Have you ever had a student that always gave up after the first try? Yeah, me too. After years of teaching math and computer programming, I find the ability to continue to try again after a setback is the skill I most often want from my students - and not just because it's listed in some set of standards or that I need them to successfully pass the course. I want them to have that skill so they can use it to achieve their hopes and desires.
Part of my teaching philosophy is “I don’t tell my students which dreams they should want. I tell them how to achieve the dreams they do have.” My goal is to prepare my students for the [inevitable] moment when they realize the goal they set for themselves is much harder to achieve than they anticipated. I want them to have enough productive persistence to continue until they succeed.
Productive persistence is a fancy pants term for a student's ability to “stick to” a task or get back on the horse. When it comes to encouraging productive persistence I prefer to do it in a computer programming class. Now don't get me wrong - I'm still a mathematician and my loyalties are securely in place.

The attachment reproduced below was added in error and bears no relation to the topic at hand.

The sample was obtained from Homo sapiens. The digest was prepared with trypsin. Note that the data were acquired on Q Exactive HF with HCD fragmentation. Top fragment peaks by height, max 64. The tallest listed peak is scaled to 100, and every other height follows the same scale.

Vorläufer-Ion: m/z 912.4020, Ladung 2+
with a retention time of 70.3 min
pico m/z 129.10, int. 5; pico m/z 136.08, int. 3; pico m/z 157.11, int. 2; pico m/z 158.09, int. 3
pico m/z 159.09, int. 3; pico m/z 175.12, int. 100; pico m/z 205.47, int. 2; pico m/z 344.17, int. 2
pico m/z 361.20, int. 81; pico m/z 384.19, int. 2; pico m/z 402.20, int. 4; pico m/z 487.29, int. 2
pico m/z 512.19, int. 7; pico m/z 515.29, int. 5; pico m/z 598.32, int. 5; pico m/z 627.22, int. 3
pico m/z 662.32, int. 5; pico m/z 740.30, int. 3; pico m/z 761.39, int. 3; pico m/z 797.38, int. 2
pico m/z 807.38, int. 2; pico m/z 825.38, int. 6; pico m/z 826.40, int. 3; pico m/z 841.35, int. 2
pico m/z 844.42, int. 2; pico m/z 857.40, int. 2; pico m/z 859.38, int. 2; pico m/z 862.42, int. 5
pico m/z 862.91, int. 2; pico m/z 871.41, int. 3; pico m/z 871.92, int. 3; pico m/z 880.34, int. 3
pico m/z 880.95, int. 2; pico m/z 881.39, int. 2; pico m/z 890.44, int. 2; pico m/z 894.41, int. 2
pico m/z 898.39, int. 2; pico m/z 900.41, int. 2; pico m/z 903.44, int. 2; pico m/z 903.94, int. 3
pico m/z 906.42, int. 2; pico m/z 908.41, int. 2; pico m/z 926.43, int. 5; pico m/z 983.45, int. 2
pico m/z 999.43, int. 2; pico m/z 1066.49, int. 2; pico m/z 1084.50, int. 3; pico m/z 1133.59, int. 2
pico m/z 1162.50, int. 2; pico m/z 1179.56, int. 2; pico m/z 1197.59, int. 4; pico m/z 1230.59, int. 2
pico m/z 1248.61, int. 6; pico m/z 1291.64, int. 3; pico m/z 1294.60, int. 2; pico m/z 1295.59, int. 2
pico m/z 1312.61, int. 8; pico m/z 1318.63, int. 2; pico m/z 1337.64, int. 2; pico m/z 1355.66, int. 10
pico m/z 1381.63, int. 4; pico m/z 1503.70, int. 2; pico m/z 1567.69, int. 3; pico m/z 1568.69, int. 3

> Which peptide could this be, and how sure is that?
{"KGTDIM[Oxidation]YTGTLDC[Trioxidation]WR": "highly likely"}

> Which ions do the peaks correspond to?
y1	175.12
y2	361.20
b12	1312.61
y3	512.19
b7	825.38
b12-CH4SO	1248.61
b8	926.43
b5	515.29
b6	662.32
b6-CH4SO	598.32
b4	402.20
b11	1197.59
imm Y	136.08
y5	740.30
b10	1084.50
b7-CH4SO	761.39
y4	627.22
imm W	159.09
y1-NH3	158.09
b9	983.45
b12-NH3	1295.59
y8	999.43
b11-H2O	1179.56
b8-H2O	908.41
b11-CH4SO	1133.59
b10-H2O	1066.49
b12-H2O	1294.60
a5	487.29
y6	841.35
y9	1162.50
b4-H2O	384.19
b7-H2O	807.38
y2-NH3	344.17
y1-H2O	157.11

However, from the learner experience side of things, coding has the potential to be a much friendlier experience, especially if the coding project is grounded in a personally meaningful task. Under those circumstances a student is working towards solving a realistic problem and with each round of effort, they can literally see the fruits of their labor.
When solving a math problem, sometimes you don't know something's afoot until the entire problem is completed. But when you're coding, you can build a piece at a time, run it and then get immediate feedback on whether or not you're going in the right direction.
And if you know how to use the debugger, you might start to believe you're invincible - because all of a sudden you have the power to be a detective. Carefully examining each line of code to see where things started to go awry.
Want to know how to do this using CodeSpace? Great! Click on the video to watch some debugging, Firia Labs style.